Title

The Effect of Different Methods of Memory

School Name

Heathwood Hall Episcopal School

Grade Level

9th Grade

Presentation Topic

Psychology

Presentation Type

Non-Mentored

Abstract

In this experiment, the purpose was to determine the effect of different methods of memory. It was hypothesized that if the three different methods of memorization were used, then rote memorization would be most effective for primarily auditory learners, while the story and loci methods would be most effective for visual learners. Three methods in particular were examined: loci, rote, and story. To carry out this experiment, four different lists, with various objects, places, and ideas, were produced. Three lists were made, one for rote, one for story, and one for loci, as well as a fourth for the subject’s preferred method, the control group. There were then human consent forms sent out, to each test subject. Once returned, the experimentation began. One subject was tested at a time. The person would memorize one list at a time, for however long the subject preferred, and then waited approximately two minutes before taking the test. This process was repeated five times, with five different test subjects. Once the trials were completed the data was collected and analyzed. After research, it was determined that there was not a direct correlation between the type of learner the subject was, and the amount of information the subject remembered. What did seem to affect the amount of information the subjects remembered was simply the method of memory. The amount of information remembered was higher when using the loci, and story methods, rather than the rote method.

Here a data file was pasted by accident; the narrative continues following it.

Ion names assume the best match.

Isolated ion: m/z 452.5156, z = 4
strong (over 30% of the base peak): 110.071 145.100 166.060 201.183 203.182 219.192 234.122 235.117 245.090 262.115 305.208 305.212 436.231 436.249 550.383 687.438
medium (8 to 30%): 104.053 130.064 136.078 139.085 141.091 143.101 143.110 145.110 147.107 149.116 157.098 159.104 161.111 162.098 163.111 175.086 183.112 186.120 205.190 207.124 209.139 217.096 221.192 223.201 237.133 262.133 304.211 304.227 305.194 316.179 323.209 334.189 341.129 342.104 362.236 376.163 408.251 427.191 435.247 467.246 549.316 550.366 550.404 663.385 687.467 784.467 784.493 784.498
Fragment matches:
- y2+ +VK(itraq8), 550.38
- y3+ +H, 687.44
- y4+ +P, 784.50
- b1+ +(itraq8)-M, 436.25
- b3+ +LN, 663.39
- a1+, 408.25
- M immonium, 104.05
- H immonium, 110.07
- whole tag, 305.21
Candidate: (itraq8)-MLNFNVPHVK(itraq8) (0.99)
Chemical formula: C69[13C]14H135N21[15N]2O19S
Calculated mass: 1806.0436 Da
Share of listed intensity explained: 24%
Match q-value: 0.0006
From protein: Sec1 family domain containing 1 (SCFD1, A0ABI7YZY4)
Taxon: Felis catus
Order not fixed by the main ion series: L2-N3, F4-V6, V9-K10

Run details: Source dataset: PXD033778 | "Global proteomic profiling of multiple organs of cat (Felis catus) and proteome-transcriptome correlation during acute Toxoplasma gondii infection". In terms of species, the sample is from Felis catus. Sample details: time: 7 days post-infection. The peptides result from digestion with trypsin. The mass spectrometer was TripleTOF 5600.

Location

Founders Hall 251 B

Start Date

3-30-2019 9:15 AM

Presentation Format

Oral and Written

Group Project

No

COinS
 
Mar 30th, 9:15 AM

The Effect of Different Methods of Memory

Founders Hall 251 B

In this experiment, the purpose was to determine the effect of different methods of memory. It was hypothesized that if the three different methods of memorization were used, then rote memorization would be most effective for primarily auditory learners, while the story and loci methods would be most effective for visual learners. Three methods in particular were examined: loci, rote, and story. To carry out this experiment, four different lists, with various objects, places, and ideas, were produced. Three lists were made, one for rote, one for story, and one for loci, as well as a fourth for the subject’s preferred method, the control group. There were then human consent forms sent out, to each test subject. Once returned, the experimentation began. One subject was tested at a time. The person would memorize one list at a time, for however long the subject preferred, and then waited approximately two minutes before taking the test. This process was repeated five times, with five different test subjects. Once the trials were completed the data was collected and analyzed. After research, it was determined that there was not a direct correlation between the type of learner the subject was, and the amount of information the subject remembered. What did seem to affect the amount of information the subjects remembered was simply the method of memory. The amount of information remembered was higher when using the loci, and story methods, rather than the rote method.